In an interview with the Israeli Communist Party website in December 2023, he said: “As a people, the Palestinians have the right to their own independent state. “This agreement divides the land with the State of Israel, an independent and sovereign Palestinian state, which will enter the former territories that Israel occupied in June 1967, i.e. the Gaza Strip, East Jerusalem and the West Bank. "There is no other way."
He strongly opposed and protested against Israeli settlement in the Palestinian territories. In February 2022, he joined protesters in the Sheikh Jarrah neighborhood of East Jerusalem, where families were being evicted from their homes to allow settlers to move in. How was Kashif's position communicated to the Israeli people?
it's not good. Kashif is one of 400 Israelis out of an estimated 9.5 million people who have signed a petition supporting South Africa's lawsuit against Israel. As a member of the Knesset, his public behavior was like a red rag to a bull. Kashif, who called for an aerial bombardment of the Gaza Strip after Hamas attacked southern Israel on October 7, was suspended from the Knesset for 45 days for criticizing the war.
Israeli lawmaker Oded Forer called Kashif's decision to protest against his homeland "treason" and said "his words will no longer be heard while the blood of our soldiers and civilians drips from the ground." Forer is currently collecting signatures from lawmakers to remove Kassif from the Knesset. According to Knesset rules, before the National Assembly can vote to expel Kashif, Forer must convince 70 lawmakers to support his proposal and then win the approval of a committee of the Knesset's lower house. But Kashif seems to enjoy Israel's harsh and chaotic political situation. "He is in many ways more of an activist than a member of parliament," Mekelberg Kassif said. "And what you see is what you get."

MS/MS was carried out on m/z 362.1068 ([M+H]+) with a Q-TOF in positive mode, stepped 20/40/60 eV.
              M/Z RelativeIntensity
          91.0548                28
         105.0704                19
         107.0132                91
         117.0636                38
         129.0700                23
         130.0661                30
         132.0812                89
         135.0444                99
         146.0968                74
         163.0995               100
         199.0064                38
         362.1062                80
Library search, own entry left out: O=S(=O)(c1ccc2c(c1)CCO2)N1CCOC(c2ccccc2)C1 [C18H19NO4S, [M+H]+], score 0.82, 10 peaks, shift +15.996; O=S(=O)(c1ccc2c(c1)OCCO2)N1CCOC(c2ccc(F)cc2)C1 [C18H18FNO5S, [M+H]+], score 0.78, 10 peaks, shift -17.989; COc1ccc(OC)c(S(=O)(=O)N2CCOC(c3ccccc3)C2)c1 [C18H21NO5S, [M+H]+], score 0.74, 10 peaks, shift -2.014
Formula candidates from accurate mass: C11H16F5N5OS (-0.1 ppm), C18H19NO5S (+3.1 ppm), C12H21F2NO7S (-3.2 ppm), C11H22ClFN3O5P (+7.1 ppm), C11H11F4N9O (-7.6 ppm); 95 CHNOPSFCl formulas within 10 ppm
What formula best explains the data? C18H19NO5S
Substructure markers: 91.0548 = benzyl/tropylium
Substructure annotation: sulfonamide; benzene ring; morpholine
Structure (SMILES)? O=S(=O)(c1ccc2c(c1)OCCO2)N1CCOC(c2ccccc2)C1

Kashif lost friends in the Hamas attacks that killed an estimated 1,139 people. In an October 19, 2023 interview with the New York magazine Waging Nonviolence, he called the Hamas raid "morally repugnant". But in the same interview, 12 days after Israel began bombing the Gaza Strip, he told a non-profit media organization that his staunch rejection of Israel's military response had led to "brutal attacks, including death threats, from the part of the Israeli right". opinion".
He added: “They cannot stand and do not want to accept that I and others can show compassion and empathy to the innocent people of Gaza. At the same time, they show sympathy and concern for the people of Israel. It is not a contradiction.”
What do pro-Palestinian Israelis think of him? Global Palestinian rights advocates took to social media to praise Kashif's decision to go public with his position on the ICRC case against Israel in South Africa. But views on Israel are more nuanced among the pro-Palestinian left. "He is someone we respect and support despite our political differences in opposing genocide," said Israel Against Apartheid activist Neta Golan.
Ofer Neiman Kashif, a pro-Palestinian Israeli activist in Jerusalem, said he believed Russian President Vladimir Putin was too "soft". Neumann added: “I disagree with [his] reluctance to consider options other than a two-state solution. But here Palestine and genocide are the focus. In short, for me he is an anti-establishment comrade".